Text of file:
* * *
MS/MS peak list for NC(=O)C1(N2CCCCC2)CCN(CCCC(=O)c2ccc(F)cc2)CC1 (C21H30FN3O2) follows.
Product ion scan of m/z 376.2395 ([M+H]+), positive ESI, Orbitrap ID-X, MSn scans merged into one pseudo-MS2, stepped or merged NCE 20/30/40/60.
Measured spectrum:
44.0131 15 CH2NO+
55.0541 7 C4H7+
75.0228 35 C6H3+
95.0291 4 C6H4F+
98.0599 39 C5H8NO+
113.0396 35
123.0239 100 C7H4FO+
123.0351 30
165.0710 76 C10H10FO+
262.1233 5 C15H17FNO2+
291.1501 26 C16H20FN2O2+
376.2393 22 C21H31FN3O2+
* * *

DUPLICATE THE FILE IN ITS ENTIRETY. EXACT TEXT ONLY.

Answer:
MS/MS peak list for NC(=O)C1(N2CCCCC2)CCN(CCCC(=O)c2ccc(F)cc2)CC1 (C21H30FN3O2) follows.
Product ion scan of m/z 376.2395 ([M+H]+), positive ESI, Orbitrap ID-X, MSn scans merged into one pseudo-MS2, stepped or merged NCE 20/30/40/60.
Measured spectrum:
44.0131 15 CH2NO+
55.0541 7 C4H7+
75.0228 35 C6H3+
95.0291 4 C6H4F+
98.0599 39 C5H8NO+
113.0396 35
123.0239 100 C7H4FO+
123.0351 30
165.0710 76 C10H10FO+
262.1233 5 C15H17FNO2+
291.1501 26 C16H20FN2O2+
376.2393 22 C21H31FN3O2+